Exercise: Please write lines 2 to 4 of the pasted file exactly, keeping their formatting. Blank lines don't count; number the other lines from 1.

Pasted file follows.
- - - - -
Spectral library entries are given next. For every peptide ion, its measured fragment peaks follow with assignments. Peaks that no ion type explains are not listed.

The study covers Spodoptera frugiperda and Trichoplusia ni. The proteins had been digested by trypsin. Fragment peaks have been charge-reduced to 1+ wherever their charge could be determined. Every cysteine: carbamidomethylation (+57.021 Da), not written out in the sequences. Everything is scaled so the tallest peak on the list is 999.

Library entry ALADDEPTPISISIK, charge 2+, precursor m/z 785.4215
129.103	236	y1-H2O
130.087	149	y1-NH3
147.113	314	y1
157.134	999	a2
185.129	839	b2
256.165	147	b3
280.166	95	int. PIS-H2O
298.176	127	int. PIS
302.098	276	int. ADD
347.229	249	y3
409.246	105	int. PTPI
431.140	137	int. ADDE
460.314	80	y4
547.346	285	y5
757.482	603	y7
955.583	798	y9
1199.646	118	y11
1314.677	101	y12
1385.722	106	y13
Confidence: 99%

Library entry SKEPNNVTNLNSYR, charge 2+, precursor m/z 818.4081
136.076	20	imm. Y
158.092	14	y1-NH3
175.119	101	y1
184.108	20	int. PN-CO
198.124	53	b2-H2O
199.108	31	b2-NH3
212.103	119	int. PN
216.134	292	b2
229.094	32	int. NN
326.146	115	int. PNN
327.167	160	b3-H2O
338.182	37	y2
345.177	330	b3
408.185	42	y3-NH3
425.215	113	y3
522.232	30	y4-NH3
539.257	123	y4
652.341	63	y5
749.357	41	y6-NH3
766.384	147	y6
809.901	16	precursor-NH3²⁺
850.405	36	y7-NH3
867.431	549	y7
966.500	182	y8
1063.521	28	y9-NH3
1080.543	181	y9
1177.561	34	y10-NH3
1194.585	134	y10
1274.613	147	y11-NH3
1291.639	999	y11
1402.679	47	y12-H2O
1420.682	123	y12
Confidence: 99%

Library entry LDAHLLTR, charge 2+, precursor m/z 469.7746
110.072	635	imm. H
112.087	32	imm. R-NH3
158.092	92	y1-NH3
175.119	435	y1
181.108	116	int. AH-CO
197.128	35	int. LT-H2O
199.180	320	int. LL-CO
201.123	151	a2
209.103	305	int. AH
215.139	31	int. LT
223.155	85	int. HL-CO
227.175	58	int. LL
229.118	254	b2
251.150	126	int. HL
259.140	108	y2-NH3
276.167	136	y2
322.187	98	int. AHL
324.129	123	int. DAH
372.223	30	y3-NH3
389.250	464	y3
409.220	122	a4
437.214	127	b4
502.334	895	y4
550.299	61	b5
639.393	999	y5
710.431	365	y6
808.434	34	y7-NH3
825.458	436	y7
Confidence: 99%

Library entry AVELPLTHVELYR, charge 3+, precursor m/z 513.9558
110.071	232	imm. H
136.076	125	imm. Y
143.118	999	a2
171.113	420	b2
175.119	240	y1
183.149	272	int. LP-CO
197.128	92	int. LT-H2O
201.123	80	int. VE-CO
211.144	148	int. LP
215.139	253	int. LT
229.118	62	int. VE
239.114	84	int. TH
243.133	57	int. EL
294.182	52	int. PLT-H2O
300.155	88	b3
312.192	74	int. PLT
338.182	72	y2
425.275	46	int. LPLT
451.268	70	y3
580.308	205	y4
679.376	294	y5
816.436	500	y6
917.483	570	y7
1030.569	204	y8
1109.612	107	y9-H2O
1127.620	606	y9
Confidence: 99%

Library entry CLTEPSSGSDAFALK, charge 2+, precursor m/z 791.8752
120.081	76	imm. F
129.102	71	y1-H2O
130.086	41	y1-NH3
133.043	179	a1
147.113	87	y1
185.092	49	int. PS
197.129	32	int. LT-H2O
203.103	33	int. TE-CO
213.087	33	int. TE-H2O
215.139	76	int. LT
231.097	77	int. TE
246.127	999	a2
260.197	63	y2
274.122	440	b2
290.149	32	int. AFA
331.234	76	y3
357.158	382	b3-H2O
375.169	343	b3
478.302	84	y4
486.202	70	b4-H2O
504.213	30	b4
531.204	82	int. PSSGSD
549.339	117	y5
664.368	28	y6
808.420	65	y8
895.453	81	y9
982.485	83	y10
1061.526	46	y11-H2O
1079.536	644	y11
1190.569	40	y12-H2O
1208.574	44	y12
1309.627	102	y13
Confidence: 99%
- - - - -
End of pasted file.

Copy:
The study covers Spodoptera frugiperda and Trichoplusia ni. The proteins had been digested by trypsin. Fragment peaks have been charge-reduced to 1+ wherever their charge could be determined. Every cysteine: carbamidomethylation (+57.021 Da), not written out in the sequences. Everything is scaled so the tallest peak on the list is 999.

Library entry ALADDEPTPISISIK, charge 2+, precursor m/z 785.4215
129.103	236	y1-H2O